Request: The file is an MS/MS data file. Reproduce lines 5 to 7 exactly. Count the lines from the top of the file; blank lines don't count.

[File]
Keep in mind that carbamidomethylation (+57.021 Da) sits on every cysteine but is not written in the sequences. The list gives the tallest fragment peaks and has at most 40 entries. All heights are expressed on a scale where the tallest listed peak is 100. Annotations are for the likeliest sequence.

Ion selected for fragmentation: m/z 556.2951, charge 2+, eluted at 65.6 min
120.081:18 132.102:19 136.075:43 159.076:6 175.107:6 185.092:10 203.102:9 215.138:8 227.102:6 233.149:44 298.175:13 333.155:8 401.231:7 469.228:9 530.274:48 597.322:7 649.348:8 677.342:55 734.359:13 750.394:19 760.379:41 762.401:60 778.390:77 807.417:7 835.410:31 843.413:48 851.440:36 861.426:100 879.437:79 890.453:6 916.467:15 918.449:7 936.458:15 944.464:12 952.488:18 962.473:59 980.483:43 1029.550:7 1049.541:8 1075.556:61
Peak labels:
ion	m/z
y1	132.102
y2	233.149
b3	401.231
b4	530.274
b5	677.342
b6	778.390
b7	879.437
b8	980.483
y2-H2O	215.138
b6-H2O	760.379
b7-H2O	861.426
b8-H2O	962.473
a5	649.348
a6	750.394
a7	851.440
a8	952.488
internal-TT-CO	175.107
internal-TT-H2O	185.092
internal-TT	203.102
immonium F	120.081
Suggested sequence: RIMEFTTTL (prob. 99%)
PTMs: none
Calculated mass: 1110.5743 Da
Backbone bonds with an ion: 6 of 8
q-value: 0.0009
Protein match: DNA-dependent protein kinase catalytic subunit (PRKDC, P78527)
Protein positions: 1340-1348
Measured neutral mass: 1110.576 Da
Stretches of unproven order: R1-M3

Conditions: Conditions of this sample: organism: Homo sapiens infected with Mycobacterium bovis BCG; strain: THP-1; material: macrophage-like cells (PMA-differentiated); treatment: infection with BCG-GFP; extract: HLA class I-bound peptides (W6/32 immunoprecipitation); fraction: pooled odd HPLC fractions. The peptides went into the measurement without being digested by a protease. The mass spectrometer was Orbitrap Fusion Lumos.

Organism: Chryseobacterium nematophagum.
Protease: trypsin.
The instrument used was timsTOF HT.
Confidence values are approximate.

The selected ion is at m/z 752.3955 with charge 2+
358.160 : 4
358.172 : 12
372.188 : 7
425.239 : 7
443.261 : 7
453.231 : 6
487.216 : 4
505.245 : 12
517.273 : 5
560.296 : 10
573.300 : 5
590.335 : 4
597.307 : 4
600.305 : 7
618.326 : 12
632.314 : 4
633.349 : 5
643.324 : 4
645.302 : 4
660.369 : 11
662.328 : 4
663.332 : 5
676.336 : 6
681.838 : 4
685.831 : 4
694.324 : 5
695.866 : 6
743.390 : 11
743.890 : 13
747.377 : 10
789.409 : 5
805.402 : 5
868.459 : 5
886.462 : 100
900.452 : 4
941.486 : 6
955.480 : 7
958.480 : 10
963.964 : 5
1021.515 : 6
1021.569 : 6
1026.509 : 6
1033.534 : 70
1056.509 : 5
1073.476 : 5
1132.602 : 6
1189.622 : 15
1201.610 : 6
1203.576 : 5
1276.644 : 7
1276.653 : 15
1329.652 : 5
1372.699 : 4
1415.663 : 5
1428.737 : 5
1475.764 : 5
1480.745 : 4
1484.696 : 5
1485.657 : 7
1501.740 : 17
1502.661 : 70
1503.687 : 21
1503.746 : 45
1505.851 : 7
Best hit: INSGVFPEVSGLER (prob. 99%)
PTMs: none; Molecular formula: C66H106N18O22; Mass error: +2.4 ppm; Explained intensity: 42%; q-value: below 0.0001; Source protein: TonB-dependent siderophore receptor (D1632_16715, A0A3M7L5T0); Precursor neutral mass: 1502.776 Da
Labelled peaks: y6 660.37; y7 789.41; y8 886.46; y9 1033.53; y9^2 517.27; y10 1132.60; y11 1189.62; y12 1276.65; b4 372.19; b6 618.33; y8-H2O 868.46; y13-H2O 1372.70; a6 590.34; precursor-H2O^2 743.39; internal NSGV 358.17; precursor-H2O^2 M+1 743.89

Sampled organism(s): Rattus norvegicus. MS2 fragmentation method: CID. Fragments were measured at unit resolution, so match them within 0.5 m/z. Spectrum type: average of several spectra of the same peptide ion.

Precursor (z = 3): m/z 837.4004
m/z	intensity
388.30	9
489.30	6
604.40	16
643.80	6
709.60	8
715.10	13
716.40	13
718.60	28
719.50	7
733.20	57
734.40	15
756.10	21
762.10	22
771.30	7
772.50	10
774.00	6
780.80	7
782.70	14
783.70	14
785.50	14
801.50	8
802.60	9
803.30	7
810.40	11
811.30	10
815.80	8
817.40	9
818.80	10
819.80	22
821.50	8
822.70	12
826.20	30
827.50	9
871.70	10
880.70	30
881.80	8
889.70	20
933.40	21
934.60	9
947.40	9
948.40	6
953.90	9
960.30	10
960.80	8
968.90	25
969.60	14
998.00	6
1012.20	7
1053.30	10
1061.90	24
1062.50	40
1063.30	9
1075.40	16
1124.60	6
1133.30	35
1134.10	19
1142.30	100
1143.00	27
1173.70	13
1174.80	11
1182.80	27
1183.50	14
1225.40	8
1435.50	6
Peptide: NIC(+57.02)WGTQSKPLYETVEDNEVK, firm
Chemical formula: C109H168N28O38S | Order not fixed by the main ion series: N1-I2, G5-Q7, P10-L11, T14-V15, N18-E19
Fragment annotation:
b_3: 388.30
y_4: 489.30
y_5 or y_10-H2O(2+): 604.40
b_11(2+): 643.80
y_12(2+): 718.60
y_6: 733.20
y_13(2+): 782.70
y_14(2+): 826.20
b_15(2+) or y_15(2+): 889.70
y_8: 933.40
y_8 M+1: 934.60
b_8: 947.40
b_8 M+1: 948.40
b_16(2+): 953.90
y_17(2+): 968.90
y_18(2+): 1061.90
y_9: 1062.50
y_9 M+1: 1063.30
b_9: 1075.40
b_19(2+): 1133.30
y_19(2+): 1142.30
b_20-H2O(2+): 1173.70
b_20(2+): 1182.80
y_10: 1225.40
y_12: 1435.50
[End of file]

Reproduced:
ion	m/z
y1	132.102
y2	233.149